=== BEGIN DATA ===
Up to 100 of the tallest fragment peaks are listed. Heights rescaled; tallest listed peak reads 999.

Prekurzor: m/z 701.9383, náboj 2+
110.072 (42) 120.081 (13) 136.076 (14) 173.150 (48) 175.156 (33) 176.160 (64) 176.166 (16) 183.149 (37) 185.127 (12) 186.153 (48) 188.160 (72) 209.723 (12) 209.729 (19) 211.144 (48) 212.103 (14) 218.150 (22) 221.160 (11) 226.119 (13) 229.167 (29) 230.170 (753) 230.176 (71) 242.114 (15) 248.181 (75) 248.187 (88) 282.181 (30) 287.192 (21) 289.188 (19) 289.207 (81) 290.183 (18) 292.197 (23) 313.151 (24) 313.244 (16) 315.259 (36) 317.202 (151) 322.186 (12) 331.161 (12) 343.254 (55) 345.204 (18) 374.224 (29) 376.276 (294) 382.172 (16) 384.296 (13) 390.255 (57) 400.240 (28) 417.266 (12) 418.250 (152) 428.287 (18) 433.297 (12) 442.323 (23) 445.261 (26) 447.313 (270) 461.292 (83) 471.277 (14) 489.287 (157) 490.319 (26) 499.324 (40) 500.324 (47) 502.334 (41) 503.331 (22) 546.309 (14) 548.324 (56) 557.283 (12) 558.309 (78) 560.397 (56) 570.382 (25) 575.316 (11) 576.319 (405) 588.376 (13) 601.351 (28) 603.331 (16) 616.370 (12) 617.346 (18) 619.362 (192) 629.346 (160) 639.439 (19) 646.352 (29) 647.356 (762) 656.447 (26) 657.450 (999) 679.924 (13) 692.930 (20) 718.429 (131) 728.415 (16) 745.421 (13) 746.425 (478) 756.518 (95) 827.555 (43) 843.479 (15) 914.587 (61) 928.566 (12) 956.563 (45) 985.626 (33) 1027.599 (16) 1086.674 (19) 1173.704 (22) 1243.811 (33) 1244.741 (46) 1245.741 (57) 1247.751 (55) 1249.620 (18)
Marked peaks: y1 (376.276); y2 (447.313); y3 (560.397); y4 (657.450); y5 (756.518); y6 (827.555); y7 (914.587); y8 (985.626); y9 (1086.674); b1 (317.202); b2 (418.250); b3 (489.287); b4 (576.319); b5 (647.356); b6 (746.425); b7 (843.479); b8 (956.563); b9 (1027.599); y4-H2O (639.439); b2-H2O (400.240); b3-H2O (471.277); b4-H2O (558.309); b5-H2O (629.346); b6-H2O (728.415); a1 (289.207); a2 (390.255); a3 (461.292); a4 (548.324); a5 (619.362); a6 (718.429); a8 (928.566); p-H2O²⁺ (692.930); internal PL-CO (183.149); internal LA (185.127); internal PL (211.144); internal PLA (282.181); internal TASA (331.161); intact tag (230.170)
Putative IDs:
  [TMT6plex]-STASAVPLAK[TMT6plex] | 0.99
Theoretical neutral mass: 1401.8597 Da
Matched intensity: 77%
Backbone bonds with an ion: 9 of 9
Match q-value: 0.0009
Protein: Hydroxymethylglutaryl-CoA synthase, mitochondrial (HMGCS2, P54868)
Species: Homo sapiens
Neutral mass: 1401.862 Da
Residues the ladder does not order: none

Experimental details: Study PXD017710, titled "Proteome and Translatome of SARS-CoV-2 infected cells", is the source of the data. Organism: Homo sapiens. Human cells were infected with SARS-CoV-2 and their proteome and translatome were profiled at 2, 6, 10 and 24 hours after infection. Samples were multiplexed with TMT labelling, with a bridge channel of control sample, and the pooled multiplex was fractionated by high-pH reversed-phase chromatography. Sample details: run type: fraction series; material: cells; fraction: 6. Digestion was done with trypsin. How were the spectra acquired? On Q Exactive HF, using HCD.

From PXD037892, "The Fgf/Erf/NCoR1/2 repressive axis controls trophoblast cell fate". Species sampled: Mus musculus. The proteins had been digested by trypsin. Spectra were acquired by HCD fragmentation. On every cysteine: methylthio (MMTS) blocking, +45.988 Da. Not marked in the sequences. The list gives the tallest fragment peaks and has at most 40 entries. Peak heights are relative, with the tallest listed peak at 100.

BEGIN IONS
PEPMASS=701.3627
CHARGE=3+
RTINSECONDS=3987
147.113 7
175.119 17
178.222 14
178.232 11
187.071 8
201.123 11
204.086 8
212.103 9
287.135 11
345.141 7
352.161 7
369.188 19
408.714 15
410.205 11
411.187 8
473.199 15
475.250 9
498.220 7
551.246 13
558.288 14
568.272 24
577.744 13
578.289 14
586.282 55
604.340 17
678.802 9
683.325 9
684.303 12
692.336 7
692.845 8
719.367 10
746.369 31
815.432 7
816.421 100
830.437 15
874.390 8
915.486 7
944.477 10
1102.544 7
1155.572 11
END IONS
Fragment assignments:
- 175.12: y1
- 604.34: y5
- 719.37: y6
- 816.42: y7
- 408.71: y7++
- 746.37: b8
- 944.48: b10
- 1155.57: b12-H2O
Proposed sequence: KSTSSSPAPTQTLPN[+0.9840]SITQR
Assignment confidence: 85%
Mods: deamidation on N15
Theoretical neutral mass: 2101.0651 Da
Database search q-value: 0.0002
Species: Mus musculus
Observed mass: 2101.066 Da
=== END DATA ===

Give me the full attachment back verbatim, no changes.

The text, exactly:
Up to 100 of the tallest fragment peaks are listed. Heights rescaled; tallest listed peak reads 999.

Prekurzor: m/z 701.9383, náboj 2+
110.072 (42) 120.081 (13) 136.076 (14) 173.150 (48) 175.156 (33) 176.160 (64) 176.166 (16) 183.149 (37) 185.127 (12) 186.153 (48) 188.160 (72) 209.723 (12) 209.729 (19) 211.144 (48) 212.103 (14) 218.150 (22) 221.160 (11) 226.119 (13) 229.167 (29) 230.170 (753) 230.176 (71) 242.114 (15) 248.181 (75) 248.187 (88) 282.181 (30) 287.192 (21) 289.188 (19) 289.207 (81) 290.183 (18) 292.197 (23) 313.151 (24) 313.244 (16) 315.259 (36) 317.202 (151) 322.186 (12) 331.161 (12) 343.254 (55) 345.204 (18) 374.224 (29) 376.276 (294) 382.172 (16) 384.296 (13) 390.255 (57) 400.240 (28) 417.266 (12) 418.250 (152) 428.287 (18) 433.297 (12) 442.323 (23) 445.261 (26) 447.313 (270) 461.292 (83) 471.277 (14) 489.287 (157) 490.319 (26) 499.324 (40) 500.324 (47) 502.334 (41) 503.331 (22) 546.309 (14) 548.324 (56) 557.283 (12) 558.309 (78) 560.397 (56) 570.382 (25) 575.316 (11) 576.319 (405) 588.376 (13) 601.351 (28) 603.331 (16) 616.370 (12) 617.346 (18) 619.362 (192) 629.346 (160) 639.439 (19) 646.352 (29) 647.356 (762) 656.447 (26) 657.450 (999) 679.924 (13) 692.930 (20) 718.429 (131) 728.415 (16) 745.421 (13) 746.425 (478) 756.518 (95) 827.555 (43) 843.479 (15) 914.587 (61) 928.566 (12) 956.563 (45) 985.626 (33) 1027.599 (16) 1086.674 (19) 1173.704 (22) 1243.811 (33) 1244.741 (46) 1245.741 (57) 1247.751 (55) 1249.620 (18)
Marked peaks: y1 (376.276); y2 (447.313); y3 (560.397); y4 (657.450); y5 (756.518); y6 (827.555); y7 (914.587); y8 (985.626); y9 (1086.674); b1 (317.202); b2 (418.250); b3 (489.287); b4 (576.319); b5 (647.356); b6 (746.425); b7 (843.479); b8 (956.563); b9 (1027.599); y4-H2O (639.439); b2-H2O (400.240); b3-H2O (471.277); b4-H2O (558.309); b5-H2O (629.346); b6-H2O (728.415); a1 (289.207); a2 (390.255); a3 (461.292); a4 (548.324); a5 (619.362); a6 (718.429); a8 (928.566); p-H2O²⁺ (692.930); internal PL-CO (183.149); internal LA (185.127); internal PL (211.144); internal PLA (282.181); internal TASA (331.161); intact tag (230.170)
Putative IDs:
  [TMT6plex]-STASAVPLAK[TMT6plex] | 0.99
Theoretical neutral mass: 1401.8597 Da
Matched intensity: 77%
Backbone bonds with an ion: 9 of 9
Match q-value: 0.0009
Protein: Hydroxymethylglutaryl-CoA synthase, mitochondrial (HMGCS2, P54868)
Species: Homo sapiens
Neutral mass: 1401.862 Da
Residues the ladder does not order: none

Experimental details: Study PXD017710, titled "Proteome and Translatome of SARS-CoV-2 infected cells", is the source of the data. Organism: Homo sapiens. Human cells were infected with SARS-CoV-2 and their proteome and translatome were profiled at 2, 6, 10 and 24 hours after infection. Samples were multiplexed with TMT labelling, with a bridge channel of control sample, and the pooled multiplex was fractionated by high-pH reversed-phase chromatography. Sample details: run type: fraction series; material: cells; fraction: 6. Digestion was done with trypsin. How were the spectra acquired? On Q Exactive HF, using HCD.

From PXD037892, "The Fgf/Erf/NCoR1/2 repressive axis controls trophoblast cell fate". Species sampled: Mus musculus. The proteins had been digested by trypsin. Spectra were acquired by HCD fragmentation. On every cysteine: methylthio (MMTS) blocking, +45.988 Da. Not marked in the sequences. The list gives the tallest fragment peaks and has at most 40 entries. Peak heights are relative, with the tallest listed peak at 100.

BEGIN IONS
PEPMASS=701.3627
CHARGE=3+
RTINSECONDS=3987
147.113 7
175.119 17
178.222 14
178.232 11
187.071 8
201.123 11
204.086 8
212.103 9
287.135 11
345.141 7
352.161 7
369.188 19
408.714 15
410.205 11
411.187 8
473.199 15
475.250 9
498.220 7
551.246 13
558.288 14
568.272 24
577.744 13
578.289 14
586.282 55
604.340 17
678.802 9
683.325 9
684.303 12
692.336 7
692.845 8
719.367 10
746.369 31
815.432 7
816.421 100
830.437 15
874.390 8
915.486 7
944.477 10
1102.544 7
1155.572 11
END IONS
Fragment assignments:
- 175.12: y1
- 604.34: y5
- 719.37: y6
- 816.42: y7
- 408.71: y7++
- 746.37: b8
- 944.48: b10
- 1155.57: b12-H2O
Proposed sequence: KSTSSSPAPTQTLPN[+0.9840]SITQR
Assignment confidence: 85%
Mods: deamidation on N15
Theoretical neutral mass: 2101.0651 Da
Database search q-value: 0.0002
Species: Mus musculus
Observed mass: 2101.066 Da